Bringing Your Intention to Your Attention

 

Ah, the attention economy! I’m lucky to have your eyes right now and we’ll see if I can keep them through the 500ish words below and approximate 3 minutes it’s going to take you to read it. You (we all) are trained toward intangible rewards (feeling loved, success, fame!) and the engineering world has figured out how to tie those natural instincts to “gold stars” such as clicks, hearts, and likes. There’s a science to rewarding you so you stay entrained in the web of social media. (If you don’t believe me, or if I’ve lost you already, click here to learn more about the “race to the bottom of the brain stem.”).

It benefits websites and businesses to keep your attention. Does it benefit you and to what extent? While social media are useful tools they don’t have to be addictive or run your life. The hormonal responses to nearly getting hit by a car and no one liking your Facebook post are real. Your nervous system will do amazing thing to keep you alive. And you can train it to do what really serves you. You can be your own advocate by training your attention toward what feeds you - all of you. It’s within your power to be a full person rather than a commodity. (Something has likely already dinged or flashed to catch your attention, excited you’re still reading!)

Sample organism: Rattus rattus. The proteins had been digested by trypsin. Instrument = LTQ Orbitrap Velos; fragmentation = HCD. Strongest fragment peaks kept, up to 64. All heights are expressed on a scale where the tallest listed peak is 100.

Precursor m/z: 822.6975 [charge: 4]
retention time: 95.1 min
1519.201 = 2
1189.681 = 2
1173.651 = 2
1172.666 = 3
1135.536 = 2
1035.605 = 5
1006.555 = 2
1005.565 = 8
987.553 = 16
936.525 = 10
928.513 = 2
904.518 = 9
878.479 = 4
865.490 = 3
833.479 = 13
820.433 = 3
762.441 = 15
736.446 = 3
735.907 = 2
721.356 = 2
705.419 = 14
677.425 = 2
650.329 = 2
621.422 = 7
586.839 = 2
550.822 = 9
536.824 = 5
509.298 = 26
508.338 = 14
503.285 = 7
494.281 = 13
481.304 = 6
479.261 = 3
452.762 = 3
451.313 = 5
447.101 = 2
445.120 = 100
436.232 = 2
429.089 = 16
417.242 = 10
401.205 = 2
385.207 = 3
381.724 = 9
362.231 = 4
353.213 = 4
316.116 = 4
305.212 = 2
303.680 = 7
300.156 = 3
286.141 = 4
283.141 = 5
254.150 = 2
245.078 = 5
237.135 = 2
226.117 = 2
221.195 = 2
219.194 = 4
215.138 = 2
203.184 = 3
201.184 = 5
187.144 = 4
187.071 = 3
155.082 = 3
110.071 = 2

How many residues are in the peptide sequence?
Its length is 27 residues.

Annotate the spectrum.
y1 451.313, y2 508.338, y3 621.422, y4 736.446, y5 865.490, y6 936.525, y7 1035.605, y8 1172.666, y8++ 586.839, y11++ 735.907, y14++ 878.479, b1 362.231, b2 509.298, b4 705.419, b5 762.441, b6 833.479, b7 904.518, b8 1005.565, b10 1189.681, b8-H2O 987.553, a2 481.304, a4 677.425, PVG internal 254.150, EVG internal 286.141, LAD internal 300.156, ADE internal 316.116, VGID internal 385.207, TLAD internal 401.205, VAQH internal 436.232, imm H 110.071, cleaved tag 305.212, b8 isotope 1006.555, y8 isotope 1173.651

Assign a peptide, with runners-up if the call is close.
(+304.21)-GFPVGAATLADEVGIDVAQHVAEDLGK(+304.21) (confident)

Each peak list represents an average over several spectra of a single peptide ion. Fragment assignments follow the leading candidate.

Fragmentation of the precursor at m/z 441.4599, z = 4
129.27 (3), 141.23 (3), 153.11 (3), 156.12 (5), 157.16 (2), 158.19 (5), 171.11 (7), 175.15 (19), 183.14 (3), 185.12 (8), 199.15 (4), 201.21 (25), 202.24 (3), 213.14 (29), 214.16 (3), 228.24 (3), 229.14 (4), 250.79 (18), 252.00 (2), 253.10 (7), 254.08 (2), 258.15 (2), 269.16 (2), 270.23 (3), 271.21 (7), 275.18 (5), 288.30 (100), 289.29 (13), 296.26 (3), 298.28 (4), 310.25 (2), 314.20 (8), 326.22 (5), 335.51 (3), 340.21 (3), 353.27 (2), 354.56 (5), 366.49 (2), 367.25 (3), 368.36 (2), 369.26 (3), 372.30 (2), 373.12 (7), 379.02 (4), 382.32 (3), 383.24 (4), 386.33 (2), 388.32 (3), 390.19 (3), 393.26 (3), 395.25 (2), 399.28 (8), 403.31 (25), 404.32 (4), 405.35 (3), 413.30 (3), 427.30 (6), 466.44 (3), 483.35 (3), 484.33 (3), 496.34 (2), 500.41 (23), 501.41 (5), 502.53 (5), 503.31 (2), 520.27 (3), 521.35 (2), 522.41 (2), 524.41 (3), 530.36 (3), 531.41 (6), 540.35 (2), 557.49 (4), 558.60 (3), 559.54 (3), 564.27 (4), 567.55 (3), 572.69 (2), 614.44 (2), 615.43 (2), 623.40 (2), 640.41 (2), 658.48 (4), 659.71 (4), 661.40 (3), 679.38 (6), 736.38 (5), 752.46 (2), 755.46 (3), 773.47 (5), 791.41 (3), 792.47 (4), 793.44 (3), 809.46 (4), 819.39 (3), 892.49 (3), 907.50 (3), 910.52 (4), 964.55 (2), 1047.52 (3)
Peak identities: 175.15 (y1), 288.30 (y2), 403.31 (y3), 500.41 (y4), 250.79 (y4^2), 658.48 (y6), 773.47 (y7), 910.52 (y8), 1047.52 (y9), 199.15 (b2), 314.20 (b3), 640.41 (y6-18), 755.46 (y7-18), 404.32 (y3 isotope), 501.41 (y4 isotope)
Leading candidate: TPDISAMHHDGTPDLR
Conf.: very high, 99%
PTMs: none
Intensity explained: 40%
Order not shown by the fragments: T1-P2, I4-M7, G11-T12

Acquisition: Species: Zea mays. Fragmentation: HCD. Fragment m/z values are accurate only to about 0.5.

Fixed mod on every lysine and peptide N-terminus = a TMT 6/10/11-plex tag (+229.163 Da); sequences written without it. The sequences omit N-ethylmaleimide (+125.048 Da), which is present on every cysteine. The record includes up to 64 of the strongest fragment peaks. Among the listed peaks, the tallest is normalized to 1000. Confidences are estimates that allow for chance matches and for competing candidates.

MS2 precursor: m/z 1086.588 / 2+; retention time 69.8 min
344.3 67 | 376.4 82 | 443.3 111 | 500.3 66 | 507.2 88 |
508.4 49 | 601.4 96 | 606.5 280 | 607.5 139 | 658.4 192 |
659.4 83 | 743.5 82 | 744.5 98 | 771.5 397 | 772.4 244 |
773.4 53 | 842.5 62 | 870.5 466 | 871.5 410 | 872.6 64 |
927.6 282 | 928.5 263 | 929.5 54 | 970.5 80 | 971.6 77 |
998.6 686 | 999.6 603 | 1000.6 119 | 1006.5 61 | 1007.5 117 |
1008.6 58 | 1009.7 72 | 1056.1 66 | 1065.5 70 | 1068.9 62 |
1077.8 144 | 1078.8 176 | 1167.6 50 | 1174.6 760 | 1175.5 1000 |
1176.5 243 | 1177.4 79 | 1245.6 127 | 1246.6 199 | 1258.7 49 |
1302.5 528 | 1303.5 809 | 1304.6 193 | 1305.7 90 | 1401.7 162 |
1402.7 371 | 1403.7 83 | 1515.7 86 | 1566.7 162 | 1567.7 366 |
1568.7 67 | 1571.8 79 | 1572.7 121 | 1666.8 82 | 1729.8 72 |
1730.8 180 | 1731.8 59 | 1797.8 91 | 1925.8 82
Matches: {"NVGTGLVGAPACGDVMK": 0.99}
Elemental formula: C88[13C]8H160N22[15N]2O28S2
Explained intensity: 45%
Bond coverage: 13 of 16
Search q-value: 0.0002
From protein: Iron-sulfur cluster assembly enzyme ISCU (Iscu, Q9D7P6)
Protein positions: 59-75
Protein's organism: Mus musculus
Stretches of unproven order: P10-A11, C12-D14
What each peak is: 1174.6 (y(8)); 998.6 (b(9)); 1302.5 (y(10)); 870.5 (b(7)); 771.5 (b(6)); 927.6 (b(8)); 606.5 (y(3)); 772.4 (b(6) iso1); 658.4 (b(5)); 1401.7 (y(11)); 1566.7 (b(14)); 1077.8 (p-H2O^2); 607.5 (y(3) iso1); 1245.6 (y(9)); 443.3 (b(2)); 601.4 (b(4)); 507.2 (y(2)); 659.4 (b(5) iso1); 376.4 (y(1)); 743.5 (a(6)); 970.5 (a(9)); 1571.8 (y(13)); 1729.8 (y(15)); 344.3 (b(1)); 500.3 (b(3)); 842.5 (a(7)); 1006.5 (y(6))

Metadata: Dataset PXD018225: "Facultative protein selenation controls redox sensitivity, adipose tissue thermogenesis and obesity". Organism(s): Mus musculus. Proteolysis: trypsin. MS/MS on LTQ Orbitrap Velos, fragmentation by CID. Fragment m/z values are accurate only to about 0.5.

If you’d like to work on training your attention, here’s an experiment -

First, notice.
Look around the room. What surrounds you? People, books, music, kitchen? Also note, are you safe?

Next, take note of yourself - just facts.
What is your age? What are you wearing? Where were you born? What color is your hair?

Next, note what you need to do next.
There are probably many things and competing commitments. No need to judge - just pick something you believe to be the next most important thing. You might be wrong and can change your mind. Make it something measurable and that you can start now.

Next, acknowledge why that is important.
Whatever you need to do next might not seem life changing. But complete this sentence: I’m going to do [xx] so that I can (what)?... So that I can lead by example, so that I can meet the deadline I promised, so that I can get off early and meet a friend? So that you can what?

Next, note where your attention goes.
You built a measurable goal and noted why it has value. Now bring your intention to your attention and begin. When you begin you might note that there is something else more important - and you can shift to that - with a more relevant “so that you can (what)”. While a meditation or mindfulness practice might seem daunting, it can be repeatedly bringing your intention to your attention. When you wander, swing back to the top and note your surrounding, note yourself, determine what you need to do next so that you can (what) and take action.  

You can do this.